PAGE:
Edward J. Barshak, for the defendants.
CUTTER, J. This bill in equity originally sought the imposition of a constructive trust in the plaintiffs' favor upon
certain real estate owned by the defendants, one Rome and his wife, on the ground that it had been purchased by them in violation of a fiduciary duty owed by them to the plaintiffs. The bill was later twice amended (a) to allege that the plaintiffs communicated to the defendants certain confidential views about real estate development and that the defendant Ellis Rome agreed to act as their broker in acquiring suitable land, and (b) to ask, in the alternative, money damages. The judge refused to allow a further amendment of the bill asserting that the defendants were constructive trustees of the land because they knowingly participated in an alleged breach of a supposed fiduciary obligation to the plaintiffs on the part of one Murdock, broker for the vendor from whom the defendants purchased the land.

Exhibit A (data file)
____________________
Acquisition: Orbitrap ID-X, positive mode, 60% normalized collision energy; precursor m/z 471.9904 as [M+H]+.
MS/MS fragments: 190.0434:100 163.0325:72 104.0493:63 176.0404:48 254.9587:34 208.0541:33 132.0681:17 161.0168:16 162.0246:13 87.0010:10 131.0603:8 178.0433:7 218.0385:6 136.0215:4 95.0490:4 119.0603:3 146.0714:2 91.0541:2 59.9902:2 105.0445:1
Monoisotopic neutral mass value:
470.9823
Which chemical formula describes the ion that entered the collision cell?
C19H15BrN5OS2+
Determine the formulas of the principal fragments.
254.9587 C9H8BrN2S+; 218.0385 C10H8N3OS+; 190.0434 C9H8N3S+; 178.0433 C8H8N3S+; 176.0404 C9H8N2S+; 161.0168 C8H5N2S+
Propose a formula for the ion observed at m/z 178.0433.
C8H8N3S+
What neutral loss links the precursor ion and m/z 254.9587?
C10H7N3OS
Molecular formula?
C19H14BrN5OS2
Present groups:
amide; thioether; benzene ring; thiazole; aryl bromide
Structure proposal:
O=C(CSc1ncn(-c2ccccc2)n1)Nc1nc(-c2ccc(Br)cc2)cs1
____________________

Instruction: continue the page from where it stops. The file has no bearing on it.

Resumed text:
The case was referred to a master. In compliance with Rule 90 of the Superior Court (1954) the master with his report filed summaries of evidence underlying specified findings to which the defendants had filed objections. The defendants have appealed from interlocutory decrees overruling a demurrer to the bill and confirming the master's report and, for the purpose of preserving their earlier claims of appeal, have also appealed from the final decree dismissing the bill. See Foot v. Bauman, 333 Mass. 214 , 219. The plaintiffs appeal from the final decree and, by a bill of exceptions, present an exception to the denial of their motion for leave further to amend their bill.